Scenic corridors, fine wine and farm-fresh produce are enjoyed by locals and tourists alike. They provide the backdrop for and help define life on the North Fork — and are testaments to the area’s rich agricultural history. But beyond all the beauty and nostalgia, farming is a business. And it’s a tough and dirty business, one that’s under constant threat from forces both natural and man-made.
For 26 years, Joseph Gergela, executive director of the Long Island Farm Bureau, has worked to protect the farmer and, to the best of his ability, help the industry thrive. Last year, he decided to retire. Because of his lifelong passion, leadership and devotion to the North Fork’s farming community, Mr. Gergela is the recipient of The Suffolk Times’ first-ever Lifetime Achievement Award.
“Joe Gergela is both a tremendously effective advocate for the agricultural community and a lifelong resident of eastern Long Island who understands the importance of protecting the region’s natural resources for future generations,” said state Department of Environmental Conservation regional director Peter Scully. “He will be sorely missed.”
Mr. Gergela, who grew up working with his father on the family’s Jamesport farm, has enjoyed multiple achievements throughout his career, including playing a role in the preservation of the former KeySpan property in 1992. As part of that deal, which created the 314-acre Hallock State Park Preserve, Mr. Gergela and others facilitated the sale of 300 acres adjoining the park as protected farmland. Those sales raised about $3.9 million for the park’s development. The North Fork Preserve Advisory Committee is currently deciding how to develop the property for public use.
State Senator Ken LaValle (R-Port Jefferson) said Mr. Gergela “brought the LIFB into the 21st century and was able to have a dialogue with the various stakeholders, including various levels of government, the environmental community and business community, giving them a voice and a seat at the table.”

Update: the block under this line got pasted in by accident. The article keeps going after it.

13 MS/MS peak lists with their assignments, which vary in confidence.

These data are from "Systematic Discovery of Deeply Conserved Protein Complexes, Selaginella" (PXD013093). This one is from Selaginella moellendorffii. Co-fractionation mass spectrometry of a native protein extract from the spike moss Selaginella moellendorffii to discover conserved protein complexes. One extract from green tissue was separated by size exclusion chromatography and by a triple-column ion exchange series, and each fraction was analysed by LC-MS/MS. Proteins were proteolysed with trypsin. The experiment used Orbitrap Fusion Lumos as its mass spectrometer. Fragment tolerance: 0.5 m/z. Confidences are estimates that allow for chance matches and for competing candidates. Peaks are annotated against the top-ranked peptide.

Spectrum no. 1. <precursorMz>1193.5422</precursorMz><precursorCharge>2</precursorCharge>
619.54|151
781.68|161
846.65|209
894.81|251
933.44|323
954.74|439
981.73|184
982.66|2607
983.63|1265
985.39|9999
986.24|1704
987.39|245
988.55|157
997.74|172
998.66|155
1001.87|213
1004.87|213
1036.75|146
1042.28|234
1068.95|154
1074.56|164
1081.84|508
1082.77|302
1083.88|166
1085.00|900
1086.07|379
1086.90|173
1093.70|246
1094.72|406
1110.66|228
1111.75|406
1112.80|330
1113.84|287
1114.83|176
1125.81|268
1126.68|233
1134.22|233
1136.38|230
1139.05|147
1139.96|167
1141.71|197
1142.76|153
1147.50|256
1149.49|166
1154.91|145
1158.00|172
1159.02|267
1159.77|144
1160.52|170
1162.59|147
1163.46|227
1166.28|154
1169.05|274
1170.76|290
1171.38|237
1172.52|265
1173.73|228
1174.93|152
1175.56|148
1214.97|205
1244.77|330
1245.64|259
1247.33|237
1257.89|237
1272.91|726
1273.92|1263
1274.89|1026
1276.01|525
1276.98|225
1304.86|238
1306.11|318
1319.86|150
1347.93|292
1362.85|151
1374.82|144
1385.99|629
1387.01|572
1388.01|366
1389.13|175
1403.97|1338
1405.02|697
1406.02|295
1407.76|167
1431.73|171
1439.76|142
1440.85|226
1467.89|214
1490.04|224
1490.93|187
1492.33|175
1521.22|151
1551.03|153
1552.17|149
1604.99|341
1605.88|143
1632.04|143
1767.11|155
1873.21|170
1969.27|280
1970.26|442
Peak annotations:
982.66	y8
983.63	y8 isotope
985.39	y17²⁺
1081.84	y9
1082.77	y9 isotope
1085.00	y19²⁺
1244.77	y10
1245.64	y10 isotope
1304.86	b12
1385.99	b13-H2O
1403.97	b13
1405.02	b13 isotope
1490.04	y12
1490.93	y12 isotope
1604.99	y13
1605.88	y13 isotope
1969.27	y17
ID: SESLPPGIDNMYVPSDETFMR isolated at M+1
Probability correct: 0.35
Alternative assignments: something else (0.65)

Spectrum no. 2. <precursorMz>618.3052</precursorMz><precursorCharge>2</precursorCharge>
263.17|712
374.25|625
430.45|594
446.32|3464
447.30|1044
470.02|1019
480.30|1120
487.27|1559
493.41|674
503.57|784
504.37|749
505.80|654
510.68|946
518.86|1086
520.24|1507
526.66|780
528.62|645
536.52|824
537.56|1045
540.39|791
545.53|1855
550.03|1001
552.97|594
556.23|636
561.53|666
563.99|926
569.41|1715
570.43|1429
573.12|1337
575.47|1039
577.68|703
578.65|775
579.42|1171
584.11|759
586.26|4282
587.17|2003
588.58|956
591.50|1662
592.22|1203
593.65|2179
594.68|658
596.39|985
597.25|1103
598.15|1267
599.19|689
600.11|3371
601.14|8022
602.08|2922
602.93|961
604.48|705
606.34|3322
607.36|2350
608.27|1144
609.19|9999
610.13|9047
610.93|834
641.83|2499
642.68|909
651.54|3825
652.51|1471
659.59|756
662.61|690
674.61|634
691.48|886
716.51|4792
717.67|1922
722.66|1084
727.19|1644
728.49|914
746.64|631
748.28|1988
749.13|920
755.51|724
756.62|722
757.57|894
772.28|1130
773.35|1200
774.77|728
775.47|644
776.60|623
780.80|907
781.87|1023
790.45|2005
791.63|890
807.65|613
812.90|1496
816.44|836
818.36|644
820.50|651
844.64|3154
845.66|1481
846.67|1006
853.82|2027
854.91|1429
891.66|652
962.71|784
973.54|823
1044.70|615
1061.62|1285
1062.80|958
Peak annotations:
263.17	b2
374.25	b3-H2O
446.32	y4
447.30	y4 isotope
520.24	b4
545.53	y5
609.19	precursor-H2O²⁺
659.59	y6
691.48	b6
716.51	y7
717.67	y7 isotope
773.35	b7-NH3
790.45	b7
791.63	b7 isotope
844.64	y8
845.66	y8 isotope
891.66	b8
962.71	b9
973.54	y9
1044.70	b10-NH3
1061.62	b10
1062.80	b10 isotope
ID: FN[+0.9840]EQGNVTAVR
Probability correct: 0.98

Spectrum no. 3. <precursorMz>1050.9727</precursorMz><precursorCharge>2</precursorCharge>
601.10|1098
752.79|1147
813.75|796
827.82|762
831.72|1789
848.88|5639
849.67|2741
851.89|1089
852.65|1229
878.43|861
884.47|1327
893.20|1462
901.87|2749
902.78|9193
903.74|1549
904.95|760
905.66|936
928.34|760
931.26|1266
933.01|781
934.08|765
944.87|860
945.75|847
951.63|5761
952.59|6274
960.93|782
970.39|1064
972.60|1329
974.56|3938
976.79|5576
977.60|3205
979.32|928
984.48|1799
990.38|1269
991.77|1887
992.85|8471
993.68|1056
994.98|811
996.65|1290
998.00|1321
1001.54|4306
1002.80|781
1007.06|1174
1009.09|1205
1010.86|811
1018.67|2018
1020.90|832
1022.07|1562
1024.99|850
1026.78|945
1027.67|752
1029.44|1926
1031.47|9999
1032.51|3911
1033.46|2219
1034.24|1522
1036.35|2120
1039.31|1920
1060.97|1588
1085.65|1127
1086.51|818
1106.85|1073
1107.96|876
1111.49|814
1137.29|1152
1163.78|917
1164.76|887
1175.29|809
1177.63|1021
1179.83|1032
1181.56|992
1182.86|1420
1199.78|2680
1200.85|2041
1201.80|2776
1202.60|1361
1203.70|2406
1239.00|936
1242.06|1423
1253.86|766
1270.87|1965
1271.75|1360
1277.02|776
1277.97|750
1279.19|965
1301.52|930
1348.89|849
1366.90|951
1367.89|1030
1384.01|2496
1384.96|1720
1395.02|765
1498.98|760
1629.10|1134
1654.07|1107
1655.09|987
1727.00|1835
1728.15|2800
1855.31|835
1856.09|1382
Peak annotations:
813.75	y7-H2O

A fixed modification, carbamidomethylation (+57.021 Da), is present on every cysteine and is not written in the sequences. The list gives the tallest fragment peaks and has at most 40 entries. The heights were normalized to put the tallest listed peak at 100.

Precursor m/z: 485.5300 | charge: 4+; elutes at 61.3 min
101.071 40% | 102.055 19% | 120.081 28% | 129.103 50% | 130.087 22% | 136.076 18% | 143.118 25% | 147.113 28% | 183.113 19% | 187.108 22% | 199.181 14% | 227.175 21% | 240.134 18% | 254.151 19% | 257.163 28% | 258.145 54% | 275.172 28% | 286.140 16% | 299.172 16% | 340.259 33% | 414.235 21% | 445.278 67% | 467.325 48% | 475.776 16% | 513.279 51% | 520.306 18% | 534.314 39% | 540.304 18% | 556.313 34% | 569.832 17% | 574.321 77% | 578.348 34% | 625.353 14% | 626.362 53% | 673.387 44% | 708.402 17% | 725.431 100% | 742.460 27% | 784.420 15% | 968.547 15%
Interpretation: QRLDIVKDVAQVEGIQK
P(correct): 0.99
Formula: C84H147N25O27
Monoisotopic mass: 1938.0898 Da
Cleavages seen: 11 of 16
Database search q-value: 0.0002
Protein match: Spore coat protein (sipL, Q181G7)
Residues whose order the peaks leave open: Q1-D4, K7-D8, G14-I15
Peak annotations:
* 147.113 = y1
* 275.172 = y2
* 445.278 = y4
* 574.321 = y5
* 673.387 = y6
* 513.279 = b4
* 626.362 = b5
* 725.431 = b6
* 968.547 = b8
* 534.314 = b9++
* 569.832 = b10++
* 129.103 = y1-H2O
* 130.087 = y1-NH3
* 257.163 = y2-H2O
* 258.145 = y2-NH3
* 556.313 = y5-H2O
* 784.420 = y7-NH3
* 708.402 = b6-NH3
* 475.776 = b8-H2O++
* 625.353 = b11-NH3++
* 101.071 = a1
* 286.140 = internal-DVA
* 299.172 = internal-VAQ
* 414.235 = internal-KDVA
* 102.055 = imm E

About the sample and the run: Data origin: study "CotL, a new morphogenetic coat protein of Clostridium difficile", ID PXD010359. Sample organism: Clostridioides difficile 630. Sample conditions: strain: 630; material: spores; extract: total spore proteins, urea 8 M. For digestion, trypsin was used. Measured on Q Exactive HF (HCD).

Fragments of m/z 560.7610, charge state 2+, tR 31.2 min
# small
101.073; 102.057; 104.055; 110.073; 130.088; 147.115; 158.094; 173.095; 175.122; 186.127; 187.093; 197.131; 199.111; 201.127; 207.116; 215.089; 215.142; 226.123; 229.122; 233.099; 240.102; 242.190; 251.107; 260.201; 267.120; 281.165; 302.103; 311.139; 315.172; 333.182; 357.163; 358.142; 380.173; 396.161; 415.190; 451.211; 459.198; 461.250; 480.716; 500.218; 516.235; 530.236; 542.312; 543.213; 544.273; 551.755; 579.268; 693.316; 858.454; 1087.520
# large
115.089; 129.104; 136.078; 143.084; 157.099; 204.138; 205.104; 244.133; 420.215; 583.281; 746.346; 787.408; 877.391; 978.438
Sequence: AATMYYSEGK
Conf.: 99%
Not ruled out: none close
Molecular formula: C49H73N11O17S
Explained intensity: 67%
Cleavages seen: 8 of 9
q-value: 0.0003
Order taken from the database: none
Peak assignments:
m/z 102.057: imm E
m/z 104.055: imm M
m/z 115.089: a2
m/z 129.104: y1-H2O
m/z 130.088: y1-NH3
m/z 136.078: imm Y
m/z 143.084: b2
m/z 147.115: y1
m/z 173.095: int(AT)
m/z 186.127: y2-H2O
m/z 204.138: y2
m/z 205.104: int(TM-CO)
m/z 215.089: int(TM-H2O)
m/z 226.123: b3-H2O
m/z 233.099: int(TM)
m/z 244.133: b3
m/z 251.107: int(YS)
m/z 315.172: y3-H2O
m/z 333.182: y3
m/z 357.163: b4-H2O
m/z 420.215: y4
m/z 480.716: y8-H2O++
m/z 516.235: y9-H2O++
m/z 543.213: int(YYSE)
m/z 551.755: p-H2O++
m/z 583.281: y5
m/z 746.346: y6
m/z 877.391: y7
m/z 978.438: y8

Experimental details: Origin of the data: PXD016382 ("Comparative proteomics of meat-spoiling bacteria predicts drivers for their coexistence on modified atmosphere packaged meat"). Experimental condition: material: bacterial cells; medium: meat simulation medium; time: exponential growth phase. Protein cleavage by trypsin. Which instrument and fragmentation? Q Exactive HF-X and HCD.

He noted Mr. Gergela’s role in helping to “bring about things like the preservation of the Great Pine Barrens, the Community Preservation Fund and other vital prospects that have preserved our open spaces including, obviously, farmland.”
Third-generation farmer Tom Wickham of Cutchogue said Mr. Gergela will be remembered “for taking up issues important to Long Island even when they were not priorities of the National Farm Bureau,” pointing in particular to Mr. Gergela’s land preservation efforts.
Commissioner Richard Ball of the state Department of Agriculture and Markets said, “Joe’s work on Long Island has been good for the whole state because, in so many ways, Long Island agriculture has been in the forefront of many issues that are starting to be thought of or expressed for upstate.”
Fred Perrin, director of member relations for the New York Farm Bureau, recalled that Mr. Gergela was originally a volunteer for the LIFB who worked to get the local young farmers group started before moving on to the state’s young farmers program and eventually the National Young Farmers’ Coalition.
“Those kinds of experiences gave him such a real down-to-earth base,” Mr. Perrin said. “He understood the issues; he could go in and talk to legislators about how it really affected farmers.”
During his career, Mr. Gergela wrote the New York State Fire and Building code definition for “temporary greenhouses,” which are popular among area growers, and worked on a bill making horse boarding an agricultural use, benefiting local horse farms.
Most recently, he helped secure $250,000 in grants so the East End could participate for the first time in the U.S. Department of Agriculture’s sharpshooter program with the hope of putting a dent in the area’s rising deer population. The controversial effort ultimately saw negligible success; however, officials are now looking at alternate options for deer population control.
As executive director of the LIFB, Mr. Gergela was known for his outspoken style -— an approach some have criticized but which the staunch advocate said he won’t apologize for.
“Some people may say my style is bombastic because I can blow a fuse, but anyone that knows me knows that I am passionate,” he told The Suffolk Times in an April interview about his retirement. “It’s probably not the best style but, hey, I’m a farm boy. I care about the people I represent. They are my friends. They are people I grew up with and that I respect.”